“We give thanks to our Lord who leads His church. I am very pleased to announce that FLM has decided to seek fellowship with the LCMS,” said FLM’s President, Bishop David Rakotonirina. “This is the first step to open the door by working together in the areas of development. We pray for the next steps. We desire to keep FLM a confessional Lutheran church. Praise the Lord.”
LCMS President Matthew Harrison greeted news of the vote with joy, calling it “one of the most significant days in the history of The LCMS and world confessional Lutheranism.”
“We are deeply humbled and deeply thankful,” he continued. “This is the result of growing love and partnership, recognizing a unity of confession of Christ, the gospel, and the truth of the inerrant scriptures, and of the Lutheran confessions,” President Harrison continued. “We have grown together through LCMS World Relief and Human Care medical mercy work, aids projects, graduate education for Malagasy leaders at our Fort Wayne seminary, the work of our Africa region missionaries, of our church relations division, the Commission on Theology and Church Relations, and more. The Malagasy have taught us much about zeal for outreach, and care for the most needy. And we have much more to learn. Thanks be to God.”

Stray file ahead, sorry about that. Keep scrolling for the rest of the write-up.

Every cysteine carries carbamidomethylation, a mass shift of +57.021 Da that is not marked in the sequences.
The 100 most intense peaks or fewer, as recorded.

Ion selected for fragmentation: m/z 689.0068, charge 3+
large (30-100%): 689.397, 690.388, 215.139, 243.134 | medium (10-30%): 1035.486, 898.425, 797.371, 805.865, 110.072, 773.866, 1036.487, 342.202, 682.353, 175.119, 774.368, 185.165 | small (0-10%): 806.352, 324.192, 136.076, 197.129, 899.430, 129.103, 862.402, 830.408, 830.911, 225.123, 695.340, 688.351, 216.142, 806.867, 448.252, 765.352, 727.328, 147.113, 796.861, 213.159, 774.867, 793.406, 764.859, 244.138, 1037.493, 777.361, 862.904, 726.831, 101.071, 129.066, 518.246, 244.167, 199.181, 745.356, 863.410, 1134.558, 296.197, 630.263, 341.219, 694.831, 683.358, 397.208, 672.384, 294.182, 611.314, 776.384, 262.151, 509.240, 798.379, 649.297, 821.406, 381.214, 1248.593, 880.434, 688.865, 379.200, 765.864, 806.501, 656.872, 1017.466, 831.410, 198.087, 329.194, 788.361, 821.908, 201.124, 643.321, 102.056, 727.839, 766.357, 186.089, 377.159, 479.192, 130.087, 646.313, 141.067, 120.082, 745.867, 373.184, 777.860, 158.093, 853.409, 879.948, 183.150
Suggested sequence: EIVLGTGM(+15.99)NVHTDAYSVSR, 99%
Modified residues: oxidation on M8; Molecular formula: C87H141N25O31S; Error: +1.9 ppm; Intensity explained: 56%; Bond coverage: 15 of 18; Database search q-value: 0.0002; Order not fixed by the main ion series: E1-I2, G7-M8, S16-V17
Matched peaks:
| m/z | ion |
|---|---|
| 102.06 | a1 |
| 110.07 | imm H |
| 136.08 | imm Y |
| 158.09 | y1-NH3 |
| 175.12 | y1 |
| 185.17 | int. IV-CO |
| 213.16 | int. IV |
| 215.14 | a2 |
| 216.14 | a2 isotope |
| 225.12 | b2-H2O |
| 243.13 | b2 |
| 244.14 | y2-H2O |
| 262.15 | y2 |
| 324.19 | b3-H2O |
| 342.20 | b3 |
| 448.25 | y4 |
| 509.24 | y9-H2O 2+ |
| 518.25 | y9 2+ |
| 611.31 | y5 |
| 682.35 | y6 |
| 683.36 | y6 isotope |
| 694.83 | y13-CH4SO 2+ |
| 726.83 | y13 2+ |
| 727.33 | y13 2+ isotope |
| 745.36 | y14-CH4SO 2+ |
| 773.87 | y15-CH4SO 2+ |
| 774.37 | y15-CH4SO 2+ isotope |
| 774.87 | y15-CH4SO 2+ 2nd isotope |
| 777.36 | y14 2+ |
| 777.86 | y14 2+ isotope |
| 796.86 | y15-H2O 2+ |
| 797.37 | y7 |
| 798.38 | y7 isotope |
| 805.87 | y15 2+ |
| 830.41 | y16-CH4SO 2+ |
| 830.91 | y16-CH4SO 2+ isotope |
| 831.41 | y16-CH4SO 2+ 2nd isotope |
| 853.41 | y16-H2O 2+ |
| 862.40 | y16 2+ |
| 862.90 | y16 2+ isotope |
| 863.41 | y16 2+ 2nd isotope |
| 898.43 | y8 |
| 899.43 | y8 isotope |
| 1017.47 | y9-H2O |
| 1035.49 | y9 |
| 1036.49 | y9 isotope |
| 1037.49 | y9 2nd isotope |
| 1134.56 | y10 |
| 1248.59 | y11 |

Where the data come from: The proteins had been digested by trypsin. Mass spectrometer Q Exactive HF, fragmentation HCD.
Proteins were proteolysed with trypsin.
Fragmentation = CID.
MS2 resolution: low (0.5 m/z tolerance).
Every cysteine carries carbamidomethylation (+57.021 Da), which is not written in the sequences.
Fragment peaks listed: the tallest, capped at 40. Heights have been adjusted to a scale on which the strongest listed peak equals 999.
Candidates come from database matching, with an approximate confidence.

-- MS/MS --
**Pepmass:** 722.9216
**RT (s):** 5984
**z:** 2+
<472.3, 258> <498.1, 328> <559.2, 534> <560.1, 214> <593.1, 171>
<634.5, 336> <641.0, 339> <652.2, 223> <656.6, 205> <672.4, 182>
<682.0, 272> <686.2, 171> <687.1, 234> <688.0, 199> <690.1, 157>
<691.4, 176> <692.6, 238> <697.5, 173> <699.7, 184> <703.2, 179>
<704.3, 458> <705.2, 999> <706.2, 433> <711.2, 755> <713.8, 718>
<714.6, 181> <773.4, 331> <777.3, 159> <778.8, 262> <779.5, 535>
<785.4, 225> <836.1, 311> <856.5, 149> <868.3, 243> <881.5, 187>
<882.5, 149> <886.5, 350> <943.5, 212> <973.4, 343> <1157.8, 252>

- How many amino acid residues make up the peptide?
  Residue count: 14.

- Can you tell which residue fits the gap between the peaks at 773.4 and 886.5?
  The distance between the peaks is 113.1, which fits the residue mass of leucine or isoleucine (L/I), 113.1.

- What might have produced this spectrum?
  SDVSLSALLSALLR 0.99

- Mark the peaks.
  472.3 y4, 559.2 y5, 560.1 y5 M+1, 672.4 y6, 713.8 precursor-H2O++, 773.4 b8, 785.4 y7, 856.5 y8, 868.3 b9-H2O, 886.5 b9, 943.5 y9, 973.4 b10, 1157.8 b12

The Malagasy Lutheran Church was founded in 1867 by Norwegian missionaries and is currently celebrating its 150th anniversary. Today, FLM is one of the largest Lutheran churches in the world, with approximately 4 million members in 8,500 congregations. It counts 1,500 pastors, and has more than 1,000 schools for Christian education. The Lutheran Church—Missouri Synod has 2 million members, and is a member of the International Lutheran Council (ILC), a global association of confessional Lutheran churches.
Rev. Dr. Albert Collver, LCMS Director of Church Relations and Executive Secretary for the ILC, brought greetings to the KMSL on behalf of the Missouri Synod. In remarks to the assembly, he encouraged them to maintain their faithful witness in the Gospel. “Our churches are sisters, in the same family, but separated while we were both young but now we have found each other as we celebrate important jubilees,” he noted. “We are confessional Lutherans who are faithful to the Bible with a strong Lutheran identity. The Missouri Synod and our partner churches around the world are eager to walk with the Malagasy Lutheran Church. We hope to come closer to you and partner together to bear witness to Jesus Christ throughout the world.”